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Saturday, September 20, 2014


The Ebola epidemic sweeping West Africa could infect up to 500,000 people by the end of January, according to a new estimate under development by the Centers for Disease Control and Prevention.
The report is scheduled to be released next week, but work on it is still ongoing and projections could change, said a person who is familiar with its contents but was not authorized to speak because the report is not yet public.
The CDC projection assumes no additional aid by governments and relief agencies. But the United States this week launched a $750 million effort to establish treatment facilities with 1,700 beds in Liberia, the hardest hit country. And the U.N. Security Council voted unanimously Thursday to create an emergency medical mission to respond to the outbreak, with an advance team in West Africa by the end of the month.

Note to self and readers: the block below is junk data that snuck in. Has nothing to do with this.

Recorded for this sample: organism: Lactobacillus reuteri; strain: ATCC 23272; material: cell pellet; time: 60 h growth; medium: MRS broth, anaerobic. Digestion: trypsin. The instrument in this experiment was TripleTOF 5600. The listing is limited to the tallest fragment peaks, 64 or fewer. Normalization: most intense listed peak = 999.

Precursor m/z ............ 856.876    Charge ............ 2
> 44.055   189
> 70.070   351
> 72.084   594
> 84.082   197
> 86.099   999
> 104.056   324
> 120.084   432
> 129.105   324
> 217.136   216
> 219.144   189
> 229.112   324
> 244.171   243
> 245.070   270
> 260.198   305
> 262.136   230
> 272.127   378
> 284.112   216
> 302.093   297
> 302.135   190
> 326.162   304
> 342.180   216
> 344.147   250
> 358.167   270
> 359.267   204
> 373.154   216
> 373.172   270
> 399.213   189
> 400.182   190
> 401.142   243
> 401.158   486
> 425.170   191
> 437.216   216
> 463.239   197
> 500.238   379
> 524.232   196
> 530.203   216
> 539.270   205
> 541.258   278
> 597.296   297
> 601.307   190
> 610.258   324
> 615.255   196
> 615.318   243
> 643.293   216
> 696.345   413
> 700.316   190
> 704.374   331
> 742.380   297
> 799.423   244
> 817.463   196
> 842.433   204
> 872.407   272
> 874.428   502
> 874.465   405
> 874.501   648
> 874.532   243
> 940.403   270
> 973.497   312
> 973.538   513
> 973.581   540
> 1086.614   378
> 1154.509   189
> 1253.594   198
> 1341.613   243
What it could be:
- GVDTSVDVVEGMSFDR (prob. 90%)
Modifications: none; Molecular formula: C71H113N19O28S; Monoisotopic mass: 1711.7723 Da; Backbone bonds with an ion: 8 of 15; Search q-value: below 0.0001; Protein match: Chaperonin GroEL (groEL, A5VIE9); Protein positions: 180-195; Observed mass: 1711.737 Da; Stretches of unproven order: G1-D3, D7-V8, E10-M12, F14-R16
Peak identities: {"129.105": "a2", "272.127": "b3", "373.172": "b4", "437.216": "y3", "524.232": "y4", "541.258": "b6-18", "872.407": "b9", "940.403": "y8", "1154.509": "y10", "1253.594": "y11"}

“CDC is working on a dynamic modeling tool that allows for recalculations of projected Ebola cases over time,” Barbara Reynolds, a spokeswoman for the agency, said in an e-mail. “CDC expects to release this interactive tool and a description of its use soon.”
The CDC projection was first reported by Bloomberg News.
The World Health Organization said last month that the outbreak could reach 20,000 cases before it is brought under control. But infectious disease experts, aid officials and global health advocates said cases are increasing so rapidly that the total number is almost certain to be much higher, especially in the worst-affected countries of Liberia, Guinea and Sierra Leone.
On Friday, the streets of Sierra Leone’s capital city of Freetown were uncharacteristically empty as the government began a controversial three-day lockdown in an effort to slow the spread of the deadly virus. Only law enforcement personnel, security officials and a handful of others deemed “essential” by the government are allowed on the streets during that time — and only with a government-issued pass, the Guardian reported.Researchers have been using different models in an attempt to predict the size of the outbreak, but the complexity and magnitude of the current epidemic poses additional challenges.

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